The premiere of Tosca by Giacomo Puccini in the State Theatre Košice, that was postponed from February to May, 10 due to pandemic, was marred by war in Ukraine that is only 100 kilometres from us. Bass-baritone Mihály Podkopájev, who was originally cast, received a call of duty to serve in Ukrainian army and thus was unable to travel to Slovakia. "Following more than two months," says opera director Roland Khern Tóth, "We must go on standardly despite catastrophes, and thus enable people to endure." The atmosphere in the city with the second largest theatre and the largest heritage zone in Slovakia is tranquil. You can see no flags exhibited by war opponents in the city centre or in the outskirts.
A large neo-baroque theatre is located directly in the historical centre of Košice. The personnel kindly hold swing doors for the visitors. Bouquets are handed over on stage during a long final applause in a classy manner. Though many visitors come in leisure time outfits, visitors still feel unique due to the atmosphere of the theatre. Currently, the theatre offers Kálmán’s Duchess of Chicago, in its own adaptation, and Donizetti’s Roberto Devereux. By bringing the titles such as Werther and three-hour ballet on Rudolf Nureyev, Košice Theatre fights for a larger audience crossing the boundaries of its region. The nearest major theatres are in Budapest and Bratislava, 260 and 400 km away, so it is not easy to travel for a single day culture. And so, productions such as Tosca are important for us, the theatre strives to keep the attention and favour of local audience.
Regietheater (director’s theatre) is quite rare or does not exist in Slovakia. That is why you can notice, even in an imposing opera hall with 550 seats, the slightest differences from the previous production. The second largest Slovak theatre, offering both opera and drama hall, celebrates its 75th anniversary as the State Theatre. The institution, however, wishes to be rebranded into a National Theatre and thus distance itself from the label State Theatre – the title assigned to it in the Socialistic period in 1947.
Specially for its new adaptation of Tosca, the theatre has bought a painting of an internationally recognised artist Lucia Tallová. One can only get the full experience of the unique painting at the end of Puccini’s bloody opera that was inspired by Victorien Sardou’s drama. The painting partially veiled in black can be seen no sooner than the climax of the opera. Black and white curved lines rendered in all shades of November greyness make a sharp and vivid contrast with red and gold auditorium. The stage is sharply rising and despite minimalistic lighting, it is never fully dark. Tosca murders Roman chief Scarpia in self-defence, the act is uncovered, her lover Cavaaradossi is shot, and the singer Floria Tosca remains on stage, instead of jumping from the Castle of Angels. Soldiers stand still along with Tosca, or rather lines of her dress blended with Tallová’s painting at the back.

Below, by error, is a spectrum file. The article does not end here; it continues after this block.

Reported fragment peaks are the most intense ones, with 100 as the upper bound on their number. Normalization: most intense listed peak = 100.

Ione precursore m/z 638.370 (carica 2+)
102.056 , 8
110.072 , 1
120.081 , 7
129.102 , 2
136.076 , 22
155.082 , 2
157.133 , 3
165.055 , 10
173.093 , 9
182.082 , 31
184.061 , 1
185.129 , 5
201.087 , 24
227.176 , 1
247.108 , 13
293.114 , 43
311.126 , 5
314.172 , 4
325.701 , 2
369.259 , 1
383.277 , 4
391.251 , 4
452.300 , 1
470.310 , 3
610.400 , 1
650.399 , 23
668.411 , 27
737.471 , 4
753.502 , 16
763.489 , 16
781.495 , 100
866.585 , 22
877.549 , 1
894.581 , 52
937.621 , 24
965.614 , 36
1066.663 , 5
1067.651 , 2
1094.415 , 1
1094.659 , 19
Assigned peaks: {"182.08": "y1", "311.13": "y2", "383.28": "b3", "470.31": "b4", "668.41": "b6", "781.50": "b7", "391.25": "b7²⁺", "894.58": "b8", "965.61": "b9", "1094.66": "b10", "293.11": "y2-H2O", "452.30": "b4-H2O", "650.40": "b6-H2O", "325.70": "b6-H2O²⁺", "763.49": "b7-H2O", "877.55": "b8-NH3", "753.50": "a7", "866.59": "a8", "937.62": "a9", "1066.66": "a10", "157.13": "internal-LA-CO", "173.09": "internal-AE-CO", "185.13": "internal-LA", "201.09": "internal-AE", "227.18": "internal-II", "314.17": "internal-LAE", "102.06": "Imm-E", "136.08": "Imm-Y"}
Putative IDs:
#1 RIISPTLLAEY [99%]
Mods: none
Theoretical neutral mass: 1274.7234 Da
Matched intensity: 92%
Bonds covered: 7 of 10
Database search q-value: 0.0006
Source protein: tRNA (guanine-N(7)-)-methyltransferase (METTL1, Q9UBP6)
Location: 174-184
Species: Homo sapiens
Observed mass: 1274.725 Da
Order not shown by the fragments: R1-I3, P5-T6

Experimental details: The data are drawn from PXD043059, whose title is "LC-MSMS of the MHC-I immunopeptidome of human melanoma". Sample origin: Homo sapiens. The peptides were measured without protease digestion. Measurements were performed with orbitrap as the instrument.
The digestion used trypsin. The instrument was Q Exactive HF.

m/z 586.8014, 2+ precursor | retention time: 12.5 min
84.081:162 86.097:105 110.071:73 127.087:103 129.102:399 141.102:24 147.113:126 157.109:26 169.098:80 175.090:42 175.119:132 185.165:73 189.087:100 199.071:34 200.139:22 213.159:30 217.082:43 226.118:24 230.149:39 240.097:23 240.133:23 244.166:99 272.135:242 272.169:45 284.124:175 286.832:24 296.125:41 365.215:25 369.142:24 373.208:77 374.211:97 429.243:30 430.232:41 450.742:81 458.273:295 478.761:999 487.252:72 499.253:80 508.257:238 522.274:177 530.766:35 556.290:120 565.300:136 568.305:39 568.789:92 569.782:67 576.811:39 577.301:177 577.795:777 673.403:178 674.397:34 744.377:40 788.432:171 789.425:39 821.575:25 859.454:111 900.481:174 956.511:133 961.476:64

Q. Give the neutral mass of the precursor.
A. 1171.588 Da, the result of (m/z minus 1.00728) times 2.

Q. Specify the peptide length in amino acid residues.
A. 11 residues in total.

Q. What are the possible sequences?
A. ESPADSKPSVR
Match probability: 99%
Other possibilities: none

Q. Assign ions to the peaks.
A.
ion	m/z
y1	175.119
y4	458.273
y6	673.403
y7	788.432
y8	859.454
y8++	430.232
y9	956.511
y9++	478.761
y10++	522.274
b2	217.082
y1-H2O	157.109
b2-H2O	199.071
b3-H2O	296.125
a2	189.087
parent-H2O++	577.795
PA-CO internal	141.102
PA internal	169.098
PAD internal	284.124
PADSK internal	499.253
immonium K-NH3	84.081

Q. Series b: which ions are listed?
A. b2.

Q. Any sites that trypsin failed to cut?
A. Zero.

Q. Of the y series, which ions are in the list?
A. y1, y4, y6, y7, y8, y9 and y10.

Puccini’s normally overwhelming fatal accords become gentle, almost howling. Sorrowful tones are rare. The theatre orchestra shows sophisticated Puccini’s style. Delicate, tuneful, but still transparent. Excellent chief conductor Peter Valentovič navigates this brutal piece away from veristic style. This is particularly well-suited during the long scene of diva Floria Tosca, squeezed and almost raped by Scarpia. Guest soprano Karine Babajanyan and baritone Marián Lukáč play a subtle game. We see appeal, kind of inappropriate affection between the two. No exaggerated expressiveness, rather a summit of diplomats with vibrant voices. All declamatory parts are clear. Traditionally swiftly and vigorously presented Tosca often lacks Puccini’s true nature, as a composer of small things. The scene unfolds so softly that famous aria Vissid'arte turns into cry stepping out of the drama. Karine Babajanyan have recently sung Tosca on a huge Berlin stage, in Venna Stat Opera, in Leipzig, Paris and she did enjoy and perform the role flawlessly. The production shows fine, gradated nuances, as the director Anton Korenči allows no exaggerated gestures. Tosca’s dress, designed by Boris Hanečka, makes an impression of a statute veiled in textiles with large wing sleeves. It all ends up in a more lyric adaptation offering few, but then more efficient, mighty music entries. Michal Lehotský is rather robust, not subtle, a Cavaradossi with strong, confident tones. Michal Onufer (Angelotti), László Havasi (Sciarrone), Maksym Kutsenko (Spoletta), and Jana Hrubovčáková (shepherd) prove that Košice Opera has a solid and versatile ensemble. Their only Te Deum was just breath-taking.